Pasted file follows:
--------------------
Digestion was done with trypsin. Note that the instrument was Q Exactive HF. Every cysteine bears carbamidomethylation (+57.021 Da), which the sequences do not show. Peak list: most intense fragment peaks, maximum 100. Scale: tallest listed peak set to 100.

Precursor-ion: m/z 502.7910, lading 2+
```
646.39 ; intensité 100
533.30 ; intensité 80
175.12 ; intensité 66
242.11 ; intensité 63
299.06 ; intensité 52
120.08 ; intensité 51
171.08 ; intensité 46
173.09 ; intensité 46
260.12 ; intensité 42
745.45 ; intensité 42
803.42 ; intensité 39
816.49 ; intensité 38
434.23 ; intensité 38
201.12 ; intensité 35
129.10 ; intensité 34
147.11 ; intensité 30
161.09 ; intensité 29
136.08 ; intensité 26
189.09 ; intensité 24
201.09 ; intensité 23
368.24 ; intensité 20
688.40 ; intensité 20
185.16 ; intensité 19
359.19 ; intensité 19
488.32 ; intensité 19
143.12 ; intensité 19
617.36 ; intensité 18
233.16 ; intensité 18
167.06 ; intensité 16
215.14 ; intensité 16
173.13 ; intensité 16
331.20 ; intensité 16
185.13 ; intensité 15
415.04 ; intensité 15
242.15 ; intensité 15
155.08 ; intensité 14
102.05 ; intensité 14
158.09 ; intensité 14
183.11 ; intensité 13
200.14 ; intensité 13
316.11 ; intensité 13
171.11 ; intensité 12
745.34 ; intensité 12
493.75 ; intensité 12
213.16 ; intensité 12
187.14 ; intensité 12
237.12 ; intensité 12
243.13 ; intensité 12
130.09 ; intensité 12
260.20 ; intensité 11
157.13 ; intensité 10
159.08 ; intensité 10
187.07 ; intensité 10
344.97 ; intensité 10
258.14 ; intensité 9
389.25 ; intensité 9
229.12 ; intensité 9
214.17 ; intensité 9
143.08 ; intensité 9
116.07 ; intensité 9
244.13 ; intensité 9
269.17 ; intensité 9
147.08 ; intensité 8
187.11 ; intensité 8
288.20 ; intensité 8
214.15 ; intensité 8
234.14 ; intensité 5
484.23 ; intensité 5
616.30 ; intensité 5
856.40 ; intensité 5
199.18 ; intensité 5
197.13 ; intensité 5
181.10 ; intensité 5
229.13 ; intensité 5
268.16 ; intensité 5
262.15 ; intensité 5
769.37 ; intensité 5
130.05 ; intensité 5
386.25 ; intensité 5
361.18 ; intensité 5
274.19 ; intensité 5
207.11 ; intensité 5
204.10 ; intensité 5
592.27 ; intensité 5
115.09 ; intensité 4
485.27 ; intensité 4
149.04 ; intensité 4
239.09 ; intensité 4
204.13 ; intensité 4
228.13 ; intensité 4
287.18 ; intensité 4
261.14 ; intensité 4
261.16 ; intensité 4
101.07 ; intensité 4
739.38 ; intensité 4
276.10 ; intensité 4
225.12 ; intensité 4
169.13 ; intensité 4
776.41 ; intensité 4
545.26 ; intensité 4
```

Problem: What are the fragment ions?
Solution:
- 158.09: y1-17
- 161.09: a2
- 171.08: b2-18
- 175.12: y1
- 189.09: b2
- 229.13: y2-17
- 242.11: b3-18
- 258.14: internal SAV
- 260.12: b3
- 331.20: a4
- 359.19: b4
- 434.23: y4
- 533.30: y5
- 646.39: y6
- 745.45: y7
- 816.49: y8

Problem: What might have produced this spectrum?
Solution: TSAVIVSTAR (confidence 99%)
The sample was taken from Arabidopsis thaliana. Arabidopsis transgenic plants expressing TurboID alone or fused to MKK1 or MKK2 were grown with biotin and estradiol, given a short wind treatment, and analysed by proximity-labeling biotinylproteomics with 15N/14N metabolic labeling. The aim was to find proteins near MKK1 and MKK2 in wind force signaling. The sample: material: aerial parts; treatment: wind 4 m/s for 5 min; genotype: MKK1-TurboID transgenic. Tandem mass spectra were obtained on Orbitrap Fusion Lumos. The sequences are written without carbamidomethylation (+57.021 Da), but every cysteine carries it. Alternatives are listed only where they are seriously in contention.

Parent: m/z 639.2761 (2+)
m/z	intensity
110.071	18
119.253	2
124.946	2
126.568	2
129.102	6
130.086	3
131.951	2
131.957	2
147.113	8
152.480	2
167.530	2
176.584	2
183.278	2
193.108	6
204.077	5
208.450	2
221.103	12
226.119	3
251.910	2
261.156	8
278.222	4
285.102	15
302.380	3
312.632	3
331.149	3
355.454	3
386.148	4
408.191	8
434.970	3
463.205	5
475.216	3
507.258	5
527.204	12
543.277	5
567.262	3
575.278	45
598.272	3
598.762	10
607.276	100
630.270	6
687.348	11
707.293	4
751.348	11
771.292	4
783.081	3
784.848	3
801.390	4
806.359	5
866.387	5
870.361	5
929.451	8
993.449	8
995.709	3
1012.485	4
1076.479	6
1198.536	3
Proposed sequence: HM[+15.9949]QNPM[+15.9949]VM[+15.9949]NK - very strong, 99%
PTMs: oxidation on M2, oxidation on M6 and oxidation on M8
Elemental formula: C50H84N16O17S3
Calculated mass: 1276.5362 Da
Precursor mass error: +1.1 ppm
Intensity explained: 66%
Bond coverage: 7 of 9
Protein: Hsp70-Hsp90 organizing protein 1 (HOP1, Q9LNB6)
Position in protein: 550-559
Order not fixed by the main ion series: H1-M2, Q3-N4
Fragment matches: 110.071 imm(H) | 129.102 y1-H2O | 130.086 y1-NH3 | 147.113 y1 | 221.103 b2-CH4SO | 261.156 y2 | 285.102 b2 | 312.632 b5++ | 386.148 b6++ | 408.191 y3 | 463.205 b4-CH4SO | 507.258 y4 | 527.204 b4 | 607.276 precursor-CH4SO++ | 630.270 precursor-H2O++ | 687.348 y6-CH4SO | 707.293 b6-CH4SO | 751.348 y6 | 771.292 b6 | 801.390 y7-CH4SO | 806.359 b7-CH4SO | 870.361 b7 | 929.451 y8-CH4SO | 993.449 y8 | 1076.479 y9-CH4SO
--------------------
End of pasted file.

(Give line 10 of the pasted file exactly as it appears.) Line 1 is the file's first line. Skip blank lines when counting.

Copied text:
171.08 ; intensité 46